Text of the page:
Tips for Managing an International Workforce

by Brooke Faulkner via @faulknercreek

The worldwide web has also led to a more worldwide economy, and despite recent political manoeuvrings and issues with trade, that situation is not likely to change anytime soon. Many companies have moved toward not only a remote workforce, but one that is international as well.

Think of the social media sharing app Buffer. The company has a 100 percent remote workforce with no physical home office. Employees and often their spouses are treated to a once-a-year retreat paid for with the money the company saves on infrastructure. Employees work around the world, in many different places and environments.

How do they manage this workforce? How do other countries do it? What does it take to manage employees across the globe and from various cultures who speak different languages? It is challenging, but for many companies, it is not only worth it, but it is a necessary evil.

Understanding Culture

One of the first challenges you will face is maintaining company culture when a different societal culture defines the country where your employees are located. When any company is looking to expand globally, it is important to maintain vision, mission, and values. This involves some important steps in cross-cultural management.

Send Experienced Teams to Establish New Teams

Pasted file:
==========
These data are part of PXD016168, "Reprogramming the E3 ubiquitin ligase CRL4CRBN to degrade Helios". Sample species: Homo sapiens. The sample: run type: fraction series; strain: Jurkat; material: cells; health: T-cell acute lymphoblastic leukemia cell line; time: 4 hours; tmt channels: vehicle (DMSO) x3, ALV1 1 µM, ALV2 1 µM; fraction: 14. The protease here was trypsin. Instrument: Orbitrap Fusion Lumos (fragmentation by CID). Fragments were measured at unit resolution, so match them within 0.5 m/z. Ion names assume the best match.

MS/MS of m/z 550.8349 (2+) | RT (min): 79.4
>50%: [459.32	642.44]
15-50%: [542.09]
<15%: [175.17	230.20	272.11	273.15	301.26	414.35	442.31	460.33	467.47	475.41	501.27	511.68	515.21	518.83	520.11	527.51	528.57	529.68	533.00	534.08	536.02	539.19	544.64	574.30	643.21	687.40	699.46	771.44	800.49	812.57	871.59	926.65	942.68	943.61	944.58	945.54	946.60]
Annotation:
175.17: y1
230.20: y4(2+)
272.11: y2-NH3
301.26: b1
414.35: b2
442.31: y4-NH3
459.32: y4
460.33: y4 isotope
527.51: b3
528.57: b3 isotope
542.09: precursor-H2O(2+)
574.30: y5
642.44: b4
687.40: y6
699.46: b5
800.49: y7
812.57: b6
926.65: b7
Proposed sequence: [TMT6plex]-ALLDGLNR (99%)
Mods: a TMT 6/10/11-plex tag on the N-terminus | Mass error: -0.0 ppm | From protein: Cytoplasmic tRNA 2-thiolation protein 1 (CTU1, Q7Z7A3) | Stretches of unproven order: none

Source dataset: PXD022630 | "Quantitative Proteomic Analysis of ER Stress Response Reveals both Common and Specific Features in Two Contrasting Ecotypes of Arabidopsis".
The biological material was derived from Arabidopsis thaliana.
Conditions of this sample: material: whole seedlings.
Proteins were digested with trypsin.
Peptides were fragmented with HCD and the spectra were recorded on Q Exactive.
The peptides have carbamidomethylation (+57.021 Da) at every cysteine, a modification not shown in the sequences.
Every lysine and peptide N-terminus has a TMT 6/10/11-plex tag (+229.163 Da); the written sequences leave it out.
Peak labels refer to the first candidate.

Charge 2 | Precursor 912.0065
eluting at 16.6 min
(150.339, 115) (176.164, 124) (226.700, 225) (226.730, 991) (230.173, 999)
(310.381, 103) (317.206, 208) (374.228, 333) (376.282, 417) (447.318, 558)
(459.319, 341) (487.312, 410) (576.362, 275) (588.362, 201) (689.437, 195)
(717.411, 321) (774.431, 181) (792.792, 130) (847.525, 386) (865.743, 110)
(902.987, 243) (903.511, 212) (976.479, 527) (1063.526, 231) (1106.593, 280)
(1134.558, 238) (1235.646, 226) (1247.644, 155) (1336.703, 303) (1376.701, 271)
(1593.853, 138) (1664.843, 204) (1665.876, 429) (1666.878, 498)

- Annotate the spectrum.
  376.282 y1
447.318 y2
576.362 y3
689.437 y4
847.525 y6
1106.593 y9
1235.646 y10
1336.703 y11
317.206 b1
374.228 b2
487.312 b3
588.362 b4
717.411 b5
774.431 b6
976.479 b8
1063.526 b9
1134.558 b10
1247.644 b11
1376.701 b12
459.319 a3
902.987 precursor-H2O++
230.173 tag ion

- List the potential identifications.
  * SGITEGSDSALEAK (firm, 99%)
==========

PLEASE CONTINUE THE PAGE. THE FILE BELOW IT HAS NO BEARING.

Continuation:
No matter how great a leader you might be, you cannot instil company culture by yourself. Typically, as a company grows, the company culture becomes a blend of employees and management working together. Assemble a small, experienced team to help set up and manage remote teams even if they do so virtually. This will assure that mission and vision are communicated properly.

Understand and Honor Local Customs and Traditions

You cannot establish a workforce presence in another country without understanding and respecting local customs and traditions including holidays, religious restrictions, and other cultural differences. To work with these things, you will have to think outside the box and have alternative holidays and other considerations.

This translates to many different areas, including the location and layout of offices, necessary break times, and even dress codes if you have one. Your team must work to align your company culture with that of your host country.

Work at Cultural Alignment

This cultural alignment will take work. There are several important aspects of aligning your company culture globally, and it will not happen organically. Here are some points to consider.

  • Direction and purpose: What is your “why” and how does it translate to a new culture?
  • Supervisor support: What does management support mean, and how can it be achieved remotely or globally?
  • Learning and growth: Are there opportunities for growth even globally? Are training materials available in the native language and are they relevant?
  • Relationships and team performance: Relationships must be developed outside of employees’ and management’s comfort zones, but the end result is rewarding. Pick team members who are willing to do this.
  • Make feedback into influence: Your global team members are more than just employees and will have ideas of how to make your company work in their culture. Welcome their influence and implement their feedback.
  • Recognition and rewards: These may look different in another culture, but they are still necessary and relevant.

By making the alignment of your company culture a priority and following these steps, you will increase the value of your global presence.